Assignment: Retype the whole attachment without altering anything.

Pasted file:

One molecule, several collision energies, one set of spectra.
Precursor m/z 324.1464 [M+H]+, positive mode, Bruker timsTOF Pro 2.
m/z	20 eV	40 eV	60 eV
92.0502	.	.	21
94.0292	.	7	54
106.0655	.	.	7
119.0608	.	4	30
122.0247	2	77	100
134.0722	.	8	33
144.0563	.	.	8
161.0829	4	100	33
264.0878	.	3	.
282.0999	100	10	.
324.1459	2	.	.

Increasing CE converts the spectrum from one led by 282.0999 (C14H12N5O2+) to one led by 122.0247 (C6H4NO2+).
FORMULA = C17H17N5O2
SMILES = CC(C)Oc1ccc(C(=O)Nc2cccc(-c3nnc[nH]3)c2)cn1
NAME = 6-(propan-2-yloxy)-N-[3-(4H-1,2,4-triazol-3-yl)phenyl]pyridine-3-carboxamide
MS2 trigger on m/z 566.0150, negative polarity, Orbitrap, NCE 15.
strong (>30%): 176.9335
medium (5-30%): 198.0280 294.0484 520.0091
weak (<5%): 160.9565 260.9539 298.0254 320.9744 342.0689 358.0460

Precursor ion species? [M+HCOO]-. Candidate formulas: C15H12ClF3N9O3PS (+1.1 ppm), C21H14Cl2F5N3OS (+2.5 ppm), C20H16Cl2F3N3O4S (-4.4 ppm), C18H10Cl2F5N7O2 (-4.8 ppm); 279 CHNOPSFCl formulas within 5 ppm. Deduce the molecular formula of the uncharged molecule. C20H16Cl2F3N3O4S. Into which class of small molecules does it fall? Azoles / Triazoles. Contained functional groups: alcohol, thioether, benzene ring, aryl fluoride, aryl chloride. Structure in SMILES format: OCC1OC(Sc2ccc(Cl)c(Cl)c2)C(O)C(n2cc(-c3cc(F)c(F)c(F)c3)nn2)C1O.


One molecule, several collision energies, one set of spectra.
Precursor m/z 324.1464 [M+H]+, positive mode, Bruker timsTOF Pro 2.
m/z	20 eV	40 eV	60 eV
92.0502	.	.	21
94.0292	.	7	54
106.0655	.	.	7
119.0608	.	4	30
122.0247	2	77	100
134.0722	.	8	33
144.0563	.	.	8
161.0829	4	100	33
264.0878	.	3	.
282.0999	100	10	.
324.1459	2	.	.

Increasing CE converts the spectrum from one led by 282.0999 (C14H12N5O2+) to one led by 122.0247 (C6H4NO2+).
FORMULA = C17H17N5O2
SMILES = CC(C)Oc1ccc(C(=O)Nc2cccc(-c3nnc[nH]3)c2)cn1
NAME = 6-(propan-2-yloxy)-N-[3-(4H-1,2,4-triazol-3-yl)phenyl]pyridine-3-carboxamide
MS2 trigger on m/z 566.0150, negative polarity, Orbitrap, NCE 15.
strong (>30%): 176.9335
medium (5-30%): 198.0280 294.0484 520.0091
weak (<5%): 160.9565 260.9539 298.0254 320.9744 342.0689 358.0460

Precursor ion species? [M+HCOO]-. Candidate formulas: C15H12ClF3N9O3PS (+1.1 ppm), C21H14Cl2F5N3OS (+2.5 ppm), C20H16Cl2F3N3O4S (-4.4 ppm), C18H10Cl2F5N7O2 (-4.8 ppm); 279 CHNOPSFCl formulas within 5 ppm. Deduce the molecular formula of the uncharged molecule. C20H16Cl2F3N3O4S. Into which class of small molecules does it fall? Azoles / Triazoles. Contained functional groups: alcohol, thioether, benzene ring, aryl fluoride, aryl chloride. Structure in SMILES format: OCC1OC(Sc2ccc(Cl)c(Cl)c2)C(O)C(n2cc(-c3cc(F)c(F)c(F)c3)nn2)C1O.